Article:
Thanks to Ted Strutz for this week’s photo, which reminds me of the Zac Brown Band song “Toes”. I went a different way for my story, though. I welcome your comments as always.
Allie lay down in the creek. The rushing water eased her muscles, washing away a week’s sweat and mud. The water stumbled on rocks and branches, but never relented in its quest for the ocean. Allie wished she had the same certainty of purpose, but Owen was gone, their children were gone … She had no one and nowhere to race toward.
She was soaked when she finally stood again – diverting just a little of the creek from its mad rush to the sea to travel a while with her.
“You’ll get there eventually,” she whispered. “And so will I.”
With apologies for being a little late this week, here’s my story for the Friday Fictioneers. I was reminded the other day of an old favourite from a few years ago, so if you read this one and want more from me, click here.
For now, here’s the photo from Roger Bultot, that inspired today’s entry. Your feedback is always welcome.
Painting Over The Cracks
The view was dreary, so Mom picked dandelions to fill the apartment with colour and painted our rooms with cans the store threw out for being mixed wrong. Mine was “Resplendent Ruby”, but it came out green. When it snowed she showed us the beauty in each flake, and bustled us out on ‘adventures’ to scavenge the Clearance shelves for dinner.
For years, we bought it – credulous before our benevolent dictator’s relentless positivity. But even a kindergartener knows food isn’t good just because it’s in date. And that you don’t call Daddy “gentle” just because the bruises don’t show.
An unexpected free pass today, in the form a of rerun from last February for our FF prompt. Thanks, Rochelle! Click here to read my story.
Thanks to CE Ayr, another picture for the Friday fictioneers to get our writing teeth into this week. I’m a bit of a fan of Canadian railways myself, but the story took me a little way from the train lines. I would love to hear what you make of it, and if you read the tags afterwards, whether they come as a surprise…
Stillness amid chaos
Mimi paused in the middle of the bridge as she did every day. Far beneath her, the train yard was deserted. Stillness amid chaos. Her Grandma said it was something to strive for, that to be still was to be at peace.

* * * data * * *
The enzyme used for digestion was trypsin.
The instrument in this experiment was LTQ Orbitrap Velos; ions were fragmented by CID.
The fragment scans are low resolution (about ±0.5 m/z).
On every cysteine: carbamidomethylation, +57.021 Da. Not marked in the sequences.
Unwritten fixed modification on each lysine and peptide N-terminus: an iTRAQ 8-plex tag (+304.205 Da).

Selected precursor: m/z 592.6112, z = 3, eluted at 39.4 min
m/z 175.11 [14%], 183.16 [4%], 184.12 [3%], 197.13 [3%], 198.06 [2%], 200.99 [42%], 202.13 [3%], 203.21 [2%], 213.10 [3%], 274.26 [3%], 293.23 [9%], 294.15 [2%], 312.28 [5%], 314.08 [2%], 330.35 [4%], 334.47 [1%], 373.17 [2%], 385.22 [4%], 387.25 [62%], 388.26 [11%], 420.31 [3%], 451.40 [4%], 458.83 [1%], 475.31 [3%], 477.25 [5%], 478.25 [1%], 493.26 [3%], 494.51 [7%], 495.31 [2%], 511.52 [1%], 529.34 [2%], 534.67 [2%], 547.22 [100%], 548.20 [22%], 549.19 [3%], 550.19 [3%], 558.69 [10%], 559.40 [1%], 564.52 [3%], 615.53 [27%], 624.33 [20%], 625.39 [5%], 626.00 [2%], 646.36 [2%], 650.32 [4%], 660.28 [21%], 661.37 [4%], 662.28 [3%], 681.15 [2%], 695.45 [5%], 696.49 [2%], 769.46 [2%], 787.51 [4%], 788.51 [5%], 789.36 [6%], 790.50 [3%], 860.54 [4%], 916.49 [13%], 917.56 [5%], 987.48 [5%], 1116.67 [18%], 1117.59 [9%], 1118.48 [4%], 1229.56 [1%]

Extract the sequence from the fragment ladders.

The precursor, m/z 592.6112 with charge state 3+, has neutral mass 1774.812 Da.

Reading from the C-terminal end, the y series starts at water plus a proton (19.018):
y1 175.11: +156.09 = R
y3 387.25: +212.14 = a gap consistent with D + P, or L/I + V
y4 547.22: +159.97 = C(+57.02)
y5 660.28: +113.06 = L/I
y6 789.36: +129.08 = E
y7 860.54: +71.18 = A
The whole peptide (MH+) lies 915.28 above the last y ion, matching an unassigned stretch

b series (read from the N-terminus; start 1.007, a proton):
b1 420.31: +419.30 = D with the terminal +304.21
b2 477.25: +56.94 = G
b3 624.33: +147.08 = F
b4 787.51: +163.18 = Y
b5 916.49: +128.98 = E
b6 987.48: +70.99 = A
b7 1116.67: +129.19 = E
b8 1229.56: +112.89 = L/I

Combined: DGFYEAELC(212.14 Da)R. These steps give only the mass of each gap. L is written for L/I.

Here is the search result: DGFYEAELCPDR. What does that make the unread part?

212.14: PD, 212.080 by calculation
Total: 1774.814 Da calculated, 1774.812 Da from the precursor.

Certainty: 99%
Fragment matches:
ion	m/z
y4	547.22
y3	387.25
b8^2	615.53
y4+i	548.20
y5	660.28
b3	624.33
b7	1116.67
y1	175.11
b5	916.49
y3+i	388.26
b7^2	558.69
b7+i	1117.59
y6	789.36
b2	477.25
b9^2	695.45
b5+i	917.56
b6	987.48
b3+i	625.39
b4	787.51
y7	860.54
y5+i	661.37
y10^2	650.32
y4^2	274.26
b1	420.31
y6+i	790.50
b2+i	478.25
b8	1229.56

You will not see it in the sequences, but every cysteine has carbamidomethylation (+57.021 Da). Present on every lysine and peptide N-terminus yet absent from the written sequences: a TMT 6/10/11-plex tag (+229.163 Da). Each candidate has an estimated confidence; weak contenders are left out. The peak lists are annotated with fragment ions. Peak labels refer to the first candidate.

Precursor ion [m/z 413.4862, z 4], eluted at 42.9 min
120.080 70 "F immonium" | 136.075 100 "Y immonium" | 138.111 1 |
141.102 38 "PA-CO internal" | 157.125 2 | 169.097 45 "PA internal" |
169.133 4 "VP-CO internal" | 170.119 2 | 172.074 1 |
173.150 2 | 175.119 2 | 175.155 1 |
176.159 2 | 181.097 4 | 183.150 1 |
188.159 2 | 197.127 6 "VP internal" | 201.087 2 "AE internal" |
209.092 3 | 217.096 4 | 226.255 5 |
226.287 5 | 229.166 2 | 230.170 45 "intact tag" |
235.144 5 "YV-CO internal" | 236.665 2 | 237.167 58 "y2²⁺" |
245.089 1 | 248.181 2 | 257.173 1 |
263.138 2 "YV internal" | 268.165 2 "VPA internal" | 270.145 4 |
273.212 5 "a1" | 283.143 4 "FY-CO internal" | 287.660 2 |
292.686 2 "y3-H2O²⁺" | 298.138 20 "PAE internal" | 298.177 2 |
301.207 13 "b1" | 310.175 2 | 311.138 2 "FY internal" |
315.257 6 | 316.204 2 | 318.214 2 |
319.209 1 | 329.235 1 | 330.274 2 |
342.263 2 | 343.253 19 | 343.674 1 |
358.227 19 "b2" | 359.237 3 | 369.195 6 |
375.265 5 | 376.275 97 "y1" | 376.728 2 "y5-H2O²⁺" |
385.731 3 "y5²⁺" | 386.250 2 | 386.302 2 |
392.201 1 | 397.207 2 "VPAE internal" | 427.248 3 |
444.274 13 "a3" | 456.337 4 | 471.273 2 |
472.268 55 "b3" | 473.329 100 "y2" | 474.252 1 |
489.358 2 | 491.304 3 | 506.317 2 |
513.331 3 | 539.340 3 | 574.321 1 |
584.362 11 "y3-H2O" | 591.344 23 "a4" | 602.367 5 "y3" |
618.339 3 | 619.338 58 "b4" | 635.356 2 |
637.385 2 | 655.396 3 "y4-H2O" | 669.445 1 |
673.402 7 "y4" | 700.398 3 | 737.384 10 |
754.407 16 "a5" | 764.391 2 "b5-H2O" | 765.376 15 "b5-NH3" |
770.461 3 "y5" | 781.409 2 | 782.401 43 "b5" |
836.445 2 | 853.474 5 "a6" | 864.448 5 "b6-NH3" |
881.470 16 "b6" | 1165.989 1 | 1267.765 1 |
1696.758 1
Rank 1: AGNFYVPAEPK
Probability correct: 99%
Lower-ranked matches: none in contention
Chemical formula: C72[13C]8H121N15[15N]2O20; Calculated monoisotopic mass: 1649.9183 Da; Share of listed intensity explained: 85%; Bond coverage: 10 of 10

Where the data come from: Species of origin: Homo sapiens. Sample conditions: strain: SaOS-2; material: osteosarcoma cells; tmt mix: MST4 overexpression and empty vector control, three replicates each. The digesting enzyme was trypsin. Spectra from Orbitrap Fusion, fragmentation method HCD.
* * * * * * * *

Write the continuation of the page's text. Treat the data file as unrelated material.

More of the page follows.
Mimi hated stillness. That’s why she danced – to swirl away the thoughts that gripped the silence. Here in the city, dancing and parties, people and sounds could fill every waking second, so she stopped on the bridge in search of her Grandma’s stillness, knowing that she could find it whenever she wanted, sprawled on the concrete below.
Friday Fiction again and this week a photo from veteran player, Sandra Crook. I think she must have been with us at least as long as me, right Sandra?
Your thoughts and critique of my writing are always welcome.
Edith took the news with a sigh.
“I know you don’t approve, Mum, but the marriage just isn’t working for us.”
“I remember when marriage didn’t work for you, you worked for it. Things got a little rickety, you propped them up. Added a pillar. Or you leant harder on the ones you had.”
“And when there’s no pillars left?”
Edith glanced over at her grandsons. “You’ve three great pillars right there.”
“I don’t love her any more.”
“Well. Love’s the weakest pillar of all. I haven’t been in love since the Great War. And certainly not with your father.”
Its Friday! And I’m catching up on Friday Fiction. This week’s photo is from Shaktiki Sharma. It was hard for me t make out the image on my little phone screen, so I went with the old “say what you see” motto and the story below was created. Your comments are welcome.
Whatever you’re celebrating at this time of year, even if it’s ‘just’ Friday, I hope it is happy and peaceful for you.
The view from the bus was uninspiring – leering neon as unappealing as the darkness. People loitered around the shadows, but she fought the urge to fear them. She was safer among these strangers than she had ever been with Mark.
She clutched Eloise’s weary hand in hers and strode across the street towards a flashing Vacancies sign. The room rates posted below it were hourly, with a discount for the whole night. It was no place for her, and certainly not for Eloise, but her shoulders lifted slightly as she stepped inside.
“Come on,” she whispered, “Our new adventure awaits!”